You'll be shocked, you'll be deeply saddened, you'll even be down right angry at times. However you'll also have your heart warmed, raise a smile and genuinely feel for another living being. Not an animal, not strictly just another a chimp, this was a living being who was treated and benefited from loving human interaction and it's genuinely sad to see, in the end, he was ultimately betrayed by it. A compelling, powerful and essential documentary. Project Nim? Project Win*.


Project Nim is in selected cinemas throughout the UK now. Northern Irish readers will be able to see the documentary in the Queen's Film Theatre, Belfast from Friday September 2nd, 2011.

*That was cheap, I'm sorry, it's been a long weekend.

Friday, 26 August 2011

Conan The Barbarian

Let's leave nostalgia at the door and face a painful truth for just one moment. The original Conan The Barbarian starring the great Arnold Schwarzenegger was a pile of muck. However to lads of a certain age, it was our pile of muck. The inevitable remake of the saga has been on the cards for probably as long as when the original films first materialise. There's been a variety of different proposals, hell even WWE wrestler Triple H was set to take up the mantel at one point with Arnold in a cameo role. Thankfully that never came to light, but what we got instead probably wasn't much better.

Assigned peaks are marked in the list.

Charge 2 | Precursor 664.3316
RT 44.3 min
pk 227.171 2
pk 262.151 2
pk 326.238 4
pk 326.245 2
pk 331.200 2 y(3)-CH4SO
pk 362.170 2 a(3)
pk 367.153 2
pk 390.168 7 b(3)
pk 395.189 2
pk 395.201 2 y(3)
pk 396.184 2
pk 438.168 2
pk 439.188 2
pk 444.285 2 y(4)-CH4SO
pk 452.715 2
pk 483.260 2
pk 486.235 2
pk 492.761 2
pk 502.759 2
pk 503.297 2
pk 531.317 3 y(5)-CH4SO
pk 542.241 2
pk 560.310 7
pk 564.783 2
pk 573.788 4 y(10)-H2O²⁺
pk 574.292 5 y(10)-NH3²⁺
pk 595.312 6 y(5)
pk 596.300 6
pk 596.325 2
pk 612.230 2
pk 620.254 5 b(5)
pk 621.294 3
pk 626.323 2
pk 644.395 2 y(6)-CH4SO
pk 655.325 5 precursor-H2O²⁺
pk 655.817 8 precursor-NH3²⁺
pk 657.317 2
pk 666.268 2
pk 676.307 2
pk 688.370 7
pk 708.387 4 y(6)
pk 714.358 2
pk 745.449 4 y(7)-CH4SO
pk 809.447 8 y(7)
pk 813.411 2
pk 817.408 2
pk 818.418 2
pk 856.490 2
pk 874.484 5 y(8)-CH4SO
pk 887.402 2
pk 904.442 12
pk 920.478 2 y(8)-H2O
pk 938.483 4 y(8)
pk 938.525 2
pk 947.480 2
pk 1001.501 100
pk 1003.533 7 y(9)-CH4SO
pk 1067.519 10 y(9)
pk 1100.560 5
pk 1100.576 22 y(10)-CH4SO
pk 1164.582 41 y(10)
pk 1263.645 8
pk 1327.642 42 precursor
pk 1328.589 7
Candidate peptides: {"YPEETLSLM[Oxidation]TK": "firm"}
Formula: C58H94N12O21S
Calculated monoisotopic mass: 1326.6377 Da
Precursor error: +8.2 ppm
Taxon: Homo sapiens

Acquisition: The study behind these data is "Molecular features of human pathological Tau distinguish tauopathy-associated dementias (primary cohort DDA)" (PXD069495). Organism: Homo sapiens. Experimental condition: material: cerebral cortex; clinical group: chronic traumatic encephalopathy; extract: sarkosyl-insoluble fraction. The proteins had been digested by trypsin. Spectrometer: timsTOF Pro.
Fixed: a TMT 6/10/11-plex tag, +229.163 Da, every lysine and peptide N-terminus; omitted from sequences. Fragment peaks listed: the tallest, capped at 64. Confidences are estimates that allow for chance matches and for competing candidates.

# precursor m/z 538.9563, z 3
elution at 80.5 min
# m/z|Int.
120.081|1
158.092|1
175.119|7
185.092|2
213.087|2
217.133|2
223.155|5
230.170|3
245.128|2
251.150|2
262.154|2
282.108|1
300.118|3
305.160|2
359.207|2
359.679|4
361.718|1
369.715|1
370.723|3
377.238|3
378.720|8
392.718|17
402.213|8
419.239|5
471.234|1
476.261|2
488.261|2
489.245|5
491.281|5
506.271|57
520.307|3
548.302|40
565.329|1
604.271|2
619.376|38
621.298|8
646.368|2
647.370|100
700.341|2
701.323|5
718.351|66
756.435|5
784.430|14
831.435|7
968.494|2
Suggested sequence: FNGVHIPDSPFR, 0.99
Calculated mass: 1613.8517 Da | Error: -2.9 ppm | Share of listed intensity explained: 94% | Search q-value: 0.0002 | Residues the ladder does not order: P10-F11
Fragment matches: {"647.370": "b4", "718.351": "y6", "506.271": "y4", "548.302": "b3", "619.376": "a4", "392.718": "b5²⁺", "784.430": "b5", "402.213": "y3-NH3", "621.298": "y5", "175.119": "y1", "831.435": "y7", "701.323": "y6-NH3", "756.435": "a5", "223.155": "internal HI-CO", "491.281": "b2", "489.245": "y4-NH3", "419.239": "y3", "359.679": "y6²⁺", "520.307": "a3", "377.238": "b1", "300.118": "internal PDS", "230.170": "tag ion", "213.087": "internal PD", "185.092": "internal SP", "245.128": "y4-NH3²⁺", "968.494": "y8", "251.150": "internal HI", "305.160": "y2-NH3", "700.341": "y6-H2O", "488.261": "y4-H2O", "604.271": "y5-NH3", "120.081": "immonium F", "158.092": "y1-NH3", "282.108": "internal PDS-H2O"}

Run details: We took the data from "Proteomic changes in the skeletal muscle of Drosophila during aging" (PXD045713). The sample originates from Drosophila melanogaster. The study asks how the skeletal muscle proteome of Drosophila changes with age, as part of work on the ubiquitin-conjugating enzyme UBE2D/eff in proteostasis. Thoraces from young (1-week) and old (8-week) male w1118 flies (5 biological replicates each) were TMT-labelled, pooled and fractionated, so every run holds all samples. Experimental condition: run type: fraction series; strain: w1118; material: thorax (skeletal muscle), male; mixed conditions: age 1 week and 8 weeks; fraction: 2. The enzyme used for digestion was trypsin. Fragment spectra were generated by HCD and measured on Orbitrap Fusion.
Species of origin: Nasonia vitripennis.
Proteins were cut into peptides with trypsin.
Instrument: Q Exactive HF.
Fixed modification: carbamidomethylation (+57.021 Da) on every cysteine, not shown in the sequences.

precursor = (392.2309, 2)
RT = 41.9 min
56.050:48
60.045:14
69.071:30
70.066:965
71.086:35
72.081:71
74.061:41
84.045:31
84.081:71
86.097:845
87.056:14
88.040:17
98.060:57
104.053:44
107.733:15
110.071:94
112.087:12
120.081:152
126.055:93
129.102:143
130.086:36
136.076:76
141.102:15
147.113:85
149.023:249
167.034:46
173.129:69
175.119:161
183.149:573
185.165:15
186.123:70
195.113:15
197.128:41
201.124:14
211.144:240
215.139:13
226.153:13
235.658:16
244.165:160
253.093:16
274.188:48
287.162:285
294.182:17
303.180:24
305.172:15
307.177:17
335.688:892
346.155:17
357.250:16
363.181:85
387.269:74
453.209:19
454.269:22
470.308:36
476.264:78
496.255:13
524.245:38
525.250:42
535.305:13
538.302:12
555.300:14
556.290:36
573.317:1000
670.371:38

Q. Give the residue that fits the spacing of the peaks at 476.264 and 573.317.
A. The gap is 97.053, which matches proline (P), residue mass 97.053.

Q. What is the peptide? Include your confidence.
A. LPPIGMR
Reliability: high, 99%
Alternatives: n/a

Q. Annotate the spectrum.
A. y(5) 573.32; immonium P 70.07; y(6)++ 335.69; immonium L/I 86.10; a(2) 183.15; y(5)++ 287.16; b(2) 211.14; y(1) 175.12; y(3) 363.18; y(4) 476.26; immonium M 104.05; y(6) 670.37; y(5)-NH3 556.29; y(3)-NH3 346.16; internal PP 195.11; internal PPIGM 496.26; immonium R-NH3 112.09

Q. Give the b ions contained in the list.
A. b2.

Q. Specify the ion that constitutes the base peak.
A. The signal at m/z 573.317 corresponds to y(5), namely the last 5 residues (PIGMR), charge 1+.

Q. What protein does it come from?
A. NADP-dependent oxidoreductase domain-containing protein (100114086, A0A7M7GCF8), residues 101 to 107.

The Conan the Barbarian of the 2011 stars, Jason Momoa in the title role. Off the back of a successful and creditable stint in the excellent HBO fantasy series, Game of Thrones he's probably in danger of being typecast for life as some muscle bound warrior with a big heart deep down. Though largely similar backgrounds and characterisations, the fundamental differences in Momoa's tall, silent, terrifying performance in Game of Thrones and his lacklustre, eye rolling attempt at Conan probably came down to the haphazard pacing, ham fisted dialogue and generally piss poor script he had to work with.

His supporting cast fared slightly better, even if all they did was just fulfil the typical archetypes associated with these conventional, fantastical, bloodied quests for revenge. Stephen Lang was sort of menacing as an evil warlord, then sort of not as you wondered how Conan - a husky, well built, ruthless sort - would have much trouble bringing down some hysterical fool on the right side of 60. Especially as the star had already raked up an impressive body count into the hundreds by the time the final showdown commences.
Rachel Nicholas, easy on the eyes she may have been, didn't do an awful lot besides being a walking, talking, plot device whose blood is what Lang's evil warlord seeks to unleash hell upon his enemies. Rose McGowan could've been quite interesting as the primary villain - a disturbing witch - but played second fiddle to Lang's eccentric rantings. Shame because she has the moments closest to resembling genuine creepiness and mild horror.

Visually director, Marcus Nispel gets it about right, even if the story came across less like Conan the Barbarian and more like The Erotic, Bloody, Adventures of Sinbad. Even though I decided to forfeit the 3D presentation this outing, the special effects were decent and the violence is what you expect from this, but even next to the campy exploits of Arnold's Conan it just all lacks a bit of fun, a few memorable one liners and unfortunately a character to really root for.